Suzanne Turner, co-lead of our Paediatric Cancer Programme, writes below about her recent visit to the Uganda Cancer Institute and progress on a collaborative research project on Burkitt lymphoma. This project is part of the Uganda Cancer Institute – Cambridge Collaboration initiative.
I have been fortunate enough to have spent time on sabbatical at the Uganda Cancer Institute (UCI) in Kampala where we have been setting up a lab and a biorepository to conduct research into understanding the pathogenesis of endemic Burkitt lymphoma (eBL), first described by Denis Burkitt at the UCI in 1957.
Burkitt lymphoma is a cancer of the B cells of our immune system which in Sub-Saharan Africa (SSA) is a consequence of EBV infection in malaria endemic regions.
In contrast, in the UK and other developed nations, sporadic Burkitt lymphoma (sBL), whilst looking exactly the same under the microscope is less often associated with EBV and never with malaria but can develop in the context of immunodeficiencies.
Whilst sBL has an excellent prognosis in developed nations with overall survival in excess of 90%, there is currently no consensus on how to treat relapse patients for whom the outlook is dire. In addition, children with sBL receive a combination of toxic chemotherapeutic drugs and, in some cases, we are likely over-treating although we currently have no biomarkers that might indicate which children would benefit from dose de-escalation.
The situation is very different in SSA and in Uganda. The survival rate for children with eBL is around 40-50% whereby children receive a combination of just 3 chemotherapeutic drugs; administration of more drugs is not possible as the local facilities are not able to support children suffering from the toxic side-effects of increased treatment.
Hence, our research in Uganda and Cambridge seeks to address the clinical issues specific to these two populations of children – dose escalation without significant toxicity in SSA and dose de-escalation and prevention of relapse in developed nations.
We are exploring these issues through the development of patient derived xenografts, drug screening and tumour genome sequencing in both Uganda and Cambridge. The team conducting this research is: Sylivester Kadhumbula, a technician based in the UCI who visits Cambridge for training; Marta Ferraresso, a postdoc and Cambridge PhD graduate who has been based in the UCI for the past year (both funded by the Global Challenges Research Fund); and Jamie Matthews, a Cambridge-based PhD student funded by the Alex Hulme Foundation.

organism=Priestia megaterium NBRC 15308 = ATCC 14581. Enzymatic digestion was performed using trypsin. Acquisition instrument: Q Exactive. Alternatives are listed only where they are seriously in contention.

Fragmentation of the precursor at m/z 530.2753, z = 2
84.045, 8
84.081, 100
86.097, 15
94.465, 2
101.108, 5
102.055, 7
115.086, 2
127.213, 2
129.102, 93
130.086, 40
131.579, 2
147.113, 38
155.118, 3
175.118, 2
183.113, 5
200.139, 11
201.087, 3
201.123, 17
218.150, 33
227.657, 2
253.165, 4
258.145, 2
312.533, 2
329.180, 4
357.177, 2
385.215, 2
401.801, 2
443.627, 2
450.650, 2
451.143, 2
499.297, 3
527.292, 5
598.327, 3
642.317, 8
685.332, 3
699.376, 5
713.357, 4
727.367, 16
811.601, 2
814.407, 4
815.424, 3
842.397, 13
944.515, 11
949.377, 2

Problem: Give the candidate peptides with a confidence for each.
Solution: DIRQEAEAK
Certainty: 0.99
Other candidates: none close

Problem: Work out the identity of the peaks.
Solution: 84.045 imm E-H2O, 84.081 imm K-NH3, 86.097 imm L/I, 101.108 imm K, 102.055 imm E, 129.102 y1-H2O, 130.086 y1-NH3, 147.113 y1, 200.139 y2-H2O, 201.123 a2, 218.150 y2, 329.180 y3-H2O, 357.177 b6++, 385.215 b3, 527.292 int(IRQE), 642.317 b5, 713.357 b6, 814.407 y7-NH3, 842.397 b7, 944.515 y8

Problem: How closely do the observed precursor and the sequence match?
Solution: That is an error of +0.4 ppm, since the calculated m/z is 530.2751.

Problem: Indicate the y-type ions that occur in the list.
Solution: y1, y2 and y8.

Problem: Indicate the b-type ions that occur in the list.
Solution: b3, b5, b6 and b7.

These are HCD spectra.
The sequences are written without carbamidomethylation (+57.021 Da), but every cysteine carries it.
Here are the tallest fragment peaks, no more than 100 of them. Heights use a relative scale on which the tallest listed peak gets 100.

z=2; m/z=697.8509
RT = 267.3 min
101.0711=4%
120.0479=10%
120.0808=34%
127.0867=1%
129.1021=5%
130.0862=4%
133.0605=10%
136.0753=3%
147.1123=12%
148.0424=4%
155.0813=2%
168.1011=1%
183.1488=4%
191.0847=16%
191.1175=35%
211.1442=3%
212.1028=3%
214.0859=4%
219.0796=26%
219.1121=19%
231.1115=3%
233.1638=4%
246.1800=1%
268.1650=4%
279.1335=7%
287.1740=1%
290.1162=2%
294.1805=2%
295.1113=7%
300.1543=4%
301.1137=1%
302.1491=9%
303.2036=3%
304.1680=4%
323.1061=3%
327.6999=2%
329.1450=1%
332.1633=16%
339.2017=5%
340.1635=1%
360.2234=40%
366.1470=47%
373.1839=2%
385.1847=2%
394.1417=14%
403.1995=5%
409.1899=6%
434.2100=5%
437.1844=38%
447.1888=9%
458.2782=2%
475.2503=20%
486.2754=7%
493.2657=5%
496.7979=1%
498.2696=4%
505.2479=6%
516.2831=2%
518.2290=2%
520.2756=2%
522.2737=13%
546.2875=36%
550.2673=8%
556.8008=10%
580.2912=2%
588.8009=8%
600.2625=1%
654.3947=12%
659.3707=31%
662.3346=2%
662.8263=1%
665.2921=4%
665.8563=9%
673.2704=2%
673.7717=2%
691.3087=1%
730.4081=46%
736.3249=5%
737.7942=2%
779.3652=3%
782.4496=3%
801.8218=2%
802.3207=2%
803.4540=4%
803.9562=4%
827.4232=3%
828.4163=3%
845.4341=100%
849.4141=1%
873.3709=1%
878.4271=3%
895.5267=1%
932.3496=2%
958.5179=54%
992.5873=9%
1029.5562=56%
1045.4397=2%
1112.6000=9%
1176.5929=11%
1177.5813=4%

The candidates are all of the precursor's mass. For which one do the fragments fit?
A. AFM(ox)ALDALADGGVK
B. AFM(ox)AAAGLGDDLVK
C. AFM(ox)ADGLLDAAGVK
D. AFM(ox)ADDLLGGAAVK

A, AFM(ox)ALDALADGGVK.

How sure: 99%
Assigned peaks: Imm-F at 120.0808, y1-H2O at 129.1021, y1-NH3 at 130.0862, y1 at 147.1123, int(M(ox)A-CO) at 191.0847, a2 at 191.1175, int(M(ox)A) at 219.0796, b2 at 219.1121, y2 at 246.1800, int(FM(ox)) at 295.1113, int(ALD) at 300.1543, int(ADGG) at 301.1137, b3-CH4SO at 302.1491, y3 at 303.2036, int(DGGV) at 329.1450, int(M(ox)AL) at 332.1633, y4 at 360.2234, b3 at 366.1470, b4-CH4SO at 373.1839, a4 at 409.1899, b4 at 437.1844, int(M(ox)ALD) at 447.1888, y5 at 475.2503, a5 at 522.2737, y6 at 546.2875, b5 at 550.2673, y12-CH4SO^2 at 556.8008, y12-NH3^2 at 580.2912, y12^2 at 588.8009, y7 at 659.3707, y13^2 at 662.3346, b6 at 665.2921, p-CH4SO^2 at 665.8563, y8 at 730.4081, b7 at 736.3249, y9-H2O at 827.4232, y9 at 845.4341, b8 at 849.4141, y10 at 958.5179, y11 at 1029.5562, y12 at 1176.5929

On my first sabbatical visit in 2019, we spent time setting up facilities, discussing projects and planning future grant applications and procurement of equipment. On my second visit in January 2020 it was encouraging to see the equipment in place in our newly refurbished lab in the UCI.
In the new lab, we have liquid nitrogen storage tanks and a -80 freezer to start biobanking patient samples for which full ethics is in place. After much hard work by the team, we are now on the cusp of making great research progress!
My visit overlapped with the launch of the CRUK Cambridge Institute - Uganda Cancer Institute summer school which provided us with an opportunity to meet with the prime minister, Dr Ruhakana Rugunda and the minister for health in Uganda, Dr Jane Aceng.
My stay in Uganda also overlapped with the visit of a team from Addenbrooke's representing Cambridge Global Health Partnerships. Denise Williams, paediatric oncologist, Helen Starace, paediatric physiotherapist and Nicola Day, a physiotherapist specialising in oncology rehabilitation and exercise, visited the paediatric oncology ward and their team led by Joyce Balagadde-Kambugu to explore ways of working together in the future.
I look forward to exciting times ahead with a long and fruitful collaboration between Cambridge and the UCI.